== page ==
David At­ten­bor­ough

The Guardian - G2 - - Shortcuts -

by Kate Hum­ble

If legacy is a req­ui­site for a statue, then there can be no ar­gu­ment when it comes to David At­ten­bor­ough. His achieve­ments as a broad­caster and nat­u­ral­ist are with­out par­al­lel. For more than 60 years he has been the na­tion’s guide to our planet and its nat­u­ral won­ders. Gen­er­a­tions of us have trav­elled vi­car­i­ously with him to the tops of moun­tains, the bot­toms of oceans, to deserts, rain­forests and the icy ex­panses of the poles. We have crawled into caves, climbed trees, bur­rowed into ter­mite mounds, scrab­bled un­der hedges. We have been shown that even in the most in­hos­pitable of places, as well as right on our own doorsteps, there is life, ev­ery­where, on Earth.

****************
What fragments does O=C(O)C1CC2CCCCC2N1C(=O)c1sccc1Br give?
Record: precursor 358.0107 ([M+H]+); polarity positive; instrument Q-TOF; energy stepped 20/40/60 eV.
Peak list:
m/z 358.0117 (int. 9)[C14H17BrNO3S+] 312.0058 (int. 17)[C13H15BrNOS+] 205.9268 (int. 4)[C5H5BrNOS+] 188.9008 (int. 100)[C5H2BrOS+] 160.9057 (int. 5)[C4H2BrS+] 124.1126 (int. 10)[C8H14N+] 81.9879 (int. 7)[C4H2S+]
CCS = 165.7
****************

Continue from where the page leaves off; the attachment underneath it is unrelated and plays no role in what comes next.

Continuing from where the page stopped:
And once At­ten­bor­ough has helped us make that dis­cov­ery, there is no need for hyper­bole, for a stream of trump-card statis­tics, be­cause he knows the nat­u­ral world can speak for it­self. He knows it can leave you speech­less, breath­less with de­light, and he al­lows us that moment, so that when he goes on to ex­plain that ev­ery liv­ing thing, from the vast to the tiny, from the mag­nif­i­cent to the non­de­script, has a role, a pur­pose, we don’t sim­ply un­der­stand why that is im­por­tant – we care.

And by open­ing our eyes and mak­ing us care, At­ten­bor­ough has been able to ed­u­cate and in­spire and in­flu­ence peo­ple of all ages and all back­grounds. There are – and will be for a long time to come – sci­en­tists, con­ser­va­tion­ists, nat­u­ral­ists, and broad­cast­ers who will cite At­ten­bor­ough as their role model, who will take up his ba­ton and en­sure that for fu­ture gen­er­a­tions there will still be life on Earth.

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